Provided that no person shall be deemed to be a village artisan whose total income (including income of his or her spouse and minor children) exceeds two thousand four hundred rupees in a year.]

Explanation III:- Preference shall be given to a person who either holds no house or has insufficient housing accommodation considering the requirements of his family.

(4) If the Assistant Collector in charge of the sub-division is satisfied that the Land Management committee has failed to discharge its duties or to perform its functions under sub-section (2) or it is otherwise necessary or expedient so to do, he may himself allot such land in accordance with the provisions of sub-section (3).

5. Any land allotted under this section shall be held by the allottee on such terms and conditions as may be prescribed.

(6).....................................

(7).....................................

(8)....................................

(9)...................................

122-D..................................

123. Certain house sites to be settled with existing owner thereof.-- (1) Without prejudice to the provisions of Section 9, where any person referred to in sub-section (3) of Section 122-C has built a house on any land referred to in sub-section (2) of that section, not being land reserved for any public purpose, and such house exists on the (30th day of June, 1985) the site of such house shall be held by the owner of the house on terms and conditions as may be prescribed.

(2) Where any person referred to in sub-section (3) of Section 122-C has built a house on any land held by a tenure-holder (not being a Government lessee) and such house exists on the (30th day of June, 1985) the site of such house shall, notwithstanding anything contained in this Act, be deemed to be settled with the owner of such house by the tenure holder on such terms and conditions as may be prescribed.

Explanation .-- For the purposes of sub-section (2), a house existing on the (30th day of June, 1985) on any land held by a tenure-holder shall, unless the contrary is proved, be presumed to have been built by the occupant thereof, and where the occupants are members of one family by the head of that family.)"

16- Thus, from a plain reading of sub-section (1) of Section 123 of the Act, it is clear that where any person referred in Section 122-C(3) has built a house on any land which is not subject matter of Section 9 of the Act or on any land referred to in Section 122-C (2) not being the land reserved for any public purpose and such house exists on 30th June 1985, the site of the house shall be held by the owner of the house on such terms and conditions as prescribed by the Rules. The aforesaid provisions does not require any formal allotment order by Assistant Collector in charge of the sub-division concerned, rather statute itself recognises such settlement on satisfaction of the conditions stipulated under the aforesaid provisions of the Act.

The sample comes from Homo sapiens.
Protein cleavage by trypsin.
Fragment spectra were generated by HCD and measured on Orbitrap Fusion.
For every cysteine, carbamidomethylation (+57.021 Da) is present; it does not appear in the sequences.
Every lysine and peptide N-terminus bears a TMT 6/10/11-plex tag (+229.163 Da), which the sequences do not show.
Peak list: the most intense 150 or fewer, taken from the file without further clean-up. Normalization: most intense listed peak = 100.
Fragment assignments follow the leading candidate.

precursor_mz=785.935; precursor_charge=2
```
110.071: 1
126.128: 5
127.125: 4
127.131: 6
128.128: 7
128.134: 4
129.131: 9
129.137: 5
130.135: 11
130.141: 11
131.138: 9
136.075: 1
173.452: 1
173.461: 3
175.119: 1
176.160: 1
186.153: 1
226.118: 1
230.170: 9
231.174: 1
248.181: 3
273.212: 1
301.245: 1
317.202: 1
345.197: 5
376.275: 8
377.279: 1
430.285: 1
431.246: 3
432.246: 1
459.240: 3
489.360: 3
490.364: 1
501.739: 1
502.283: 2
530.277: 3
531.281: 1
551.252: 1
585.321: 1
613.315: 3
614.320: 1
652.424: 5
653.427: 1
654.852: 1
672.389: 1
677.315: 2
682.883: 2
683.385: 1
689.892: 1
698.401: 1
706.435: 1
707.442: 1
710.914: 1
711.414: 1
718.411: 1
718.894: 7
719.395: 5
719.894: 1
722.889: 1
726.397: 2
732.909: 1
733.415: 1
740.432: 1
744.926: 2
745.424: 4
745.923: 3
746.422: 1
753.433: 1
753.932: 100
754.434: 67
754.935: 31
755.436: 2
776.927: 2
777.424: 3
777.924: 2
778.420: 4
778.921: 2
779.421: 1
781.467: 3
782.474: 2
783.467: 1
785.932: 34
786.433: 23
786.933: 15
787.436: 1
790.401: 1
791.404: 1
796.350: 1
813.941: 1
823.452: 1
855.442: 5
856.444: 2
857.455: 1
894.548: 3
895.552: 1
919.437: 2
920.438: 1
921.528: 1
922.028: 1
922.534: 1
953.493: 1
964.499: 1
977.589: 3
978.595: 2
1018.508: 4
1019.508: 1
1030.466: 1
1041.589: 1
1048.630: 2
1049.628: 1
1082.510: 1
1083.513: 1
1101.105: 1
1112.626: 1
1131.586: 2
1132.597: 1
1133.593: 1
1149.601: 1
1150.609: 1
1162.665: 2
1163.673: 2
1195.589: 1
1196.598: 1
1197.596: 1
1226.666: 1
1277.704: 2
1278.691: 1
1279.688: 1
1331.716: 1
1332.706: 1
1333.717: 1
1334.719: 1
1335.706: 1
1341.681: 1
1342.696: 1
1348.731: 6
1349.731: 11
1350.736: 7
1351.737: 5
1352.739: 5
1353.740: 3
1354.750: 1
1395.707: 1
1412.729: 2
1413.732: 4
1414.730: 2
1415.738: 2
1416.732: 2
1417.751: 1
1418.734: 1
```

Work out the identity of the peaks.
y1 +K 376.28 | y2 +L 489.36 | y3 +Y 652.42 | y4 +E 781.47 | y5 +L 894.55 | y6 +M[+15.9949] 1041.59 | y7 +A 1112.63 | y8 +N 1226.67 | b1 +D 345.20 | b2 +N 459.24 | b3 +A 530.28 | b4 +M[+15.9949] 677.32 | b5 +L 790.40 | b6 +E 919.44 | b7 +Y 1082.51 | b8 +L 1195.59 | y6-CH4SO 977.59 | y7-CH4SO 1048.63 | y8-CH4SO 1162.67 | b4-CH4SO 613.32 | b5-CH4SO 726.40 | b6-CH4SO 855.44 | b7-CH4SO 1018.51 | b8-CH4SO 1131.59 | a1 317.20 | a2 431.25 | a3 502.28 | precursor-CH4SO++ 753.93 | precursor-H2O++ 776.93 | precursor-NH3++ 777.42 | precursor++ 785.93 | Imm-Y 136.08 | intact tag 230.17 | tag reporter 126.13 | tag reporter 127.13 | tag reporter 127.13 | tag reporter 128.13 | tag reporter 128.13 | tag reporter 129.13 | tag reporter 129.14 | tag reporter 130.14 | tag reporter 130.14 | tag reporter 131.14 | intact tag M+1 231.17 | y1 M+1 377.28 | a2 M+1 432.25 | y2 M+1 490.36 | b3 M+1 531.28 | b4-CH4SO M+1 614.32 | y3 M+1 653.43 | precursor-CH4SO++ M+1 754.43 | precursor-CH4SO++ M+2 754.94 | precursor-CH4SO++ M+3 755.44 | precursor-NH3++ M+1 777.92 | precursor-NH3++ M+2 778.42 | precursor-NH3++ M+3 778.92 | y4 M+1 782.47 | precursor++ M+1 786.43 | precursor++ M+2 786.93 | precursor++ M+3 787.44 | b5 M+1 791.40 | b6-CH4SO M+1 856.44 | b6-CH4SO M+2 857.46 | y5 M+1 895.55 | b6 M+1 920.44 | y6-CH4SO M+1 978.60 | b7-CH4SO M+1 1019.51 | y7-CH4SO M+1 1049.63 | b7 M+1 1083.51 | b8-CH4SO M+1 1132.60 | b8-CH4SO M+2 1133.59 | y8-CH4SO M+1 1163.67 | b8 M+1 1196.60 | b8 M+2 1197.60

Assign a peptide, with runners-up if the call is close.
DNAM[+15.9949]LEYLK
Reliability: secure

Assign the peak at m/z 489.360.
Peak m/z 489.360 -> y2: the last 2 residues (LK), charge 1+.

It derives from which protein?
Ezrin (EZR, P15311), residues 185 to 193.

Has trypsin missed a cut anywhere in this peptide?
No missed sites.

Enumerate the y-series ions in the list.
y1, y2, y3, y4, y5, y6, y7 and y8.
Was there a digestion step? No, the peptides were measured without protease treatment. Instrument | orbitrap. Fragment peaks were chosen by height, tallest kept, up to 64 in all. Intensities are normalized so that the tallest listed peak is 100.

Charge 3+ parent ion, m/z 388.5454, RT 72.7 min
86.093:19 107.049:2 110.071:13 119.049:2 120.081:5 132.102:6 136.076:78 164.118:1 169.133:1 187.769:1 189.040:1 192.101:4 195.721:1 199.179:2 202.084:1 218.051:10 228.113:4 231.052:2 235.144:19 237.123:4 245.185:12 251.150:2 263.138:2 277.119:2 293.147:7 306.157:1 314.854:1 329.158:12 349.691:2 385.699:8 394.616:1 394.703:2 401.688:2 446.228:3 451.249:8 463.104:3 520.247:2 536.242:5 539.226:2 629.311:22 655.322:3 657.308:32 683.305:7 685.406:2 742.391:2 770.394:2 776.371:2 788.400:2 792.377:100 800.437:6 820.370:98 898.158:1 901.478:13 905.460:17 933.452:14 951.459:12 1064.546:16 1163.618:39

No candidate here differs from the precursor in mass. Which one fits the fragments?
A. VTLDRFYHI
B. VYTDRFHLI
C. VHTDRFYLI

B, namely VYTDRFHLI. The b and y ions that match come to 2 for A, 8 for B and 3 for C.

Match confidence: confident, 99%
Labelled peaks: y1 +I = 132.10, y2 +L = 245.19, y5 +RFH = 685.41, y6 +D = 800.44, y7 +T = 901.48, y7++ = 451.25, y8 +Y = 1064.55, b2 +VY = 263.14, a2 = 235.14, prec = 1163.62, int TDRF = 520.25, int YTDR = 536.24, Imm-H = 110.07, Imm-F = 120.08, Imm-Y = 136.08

17. Similarly sub-section (2) of Section 123 of the Act provides that where any person enumerated in sub-section (3) of Section 122-C has built a house on any land held by tenure holder (not being a Government lessee) and such house exists on 30th June, 1985, the site of such house shall notwithstanding anything contained in the Act, be deemed to be settled with the owner of such house by the tenure holder on such terms and conditions as may be prescribed under the Rules, therefore, the submission of learned counsel for the petitioner that settlement of house site in favour of owners of the House belonging to the schedule castes and schedule tribes and agricultural labourers are permissible only in respect of land referred to in Section 122-C (2) of the Act alone, in our considered opinion, appears to be wholly misconceived. We are of the considered opinion that the settlement of land can be made in favour of persons referred to in sub-section (3) of Section 122-C if they have built their houses on any land held by tenure holder (not being Government lessees) and such house existed on 30th day of June, 1985. The restriction is only in respect of the land held by a Government lessee and such restriction is not applicable in respect of land held by tenure holders of other categories. In other words, if other conditions of Section 123(2) of the Act are satisfied, the land covered by house sites of the persons enumerated under Section 122-C(3) shall be deemed to be settled with the owner of such house by the tenure holders of the land except upon the land of Government lessee.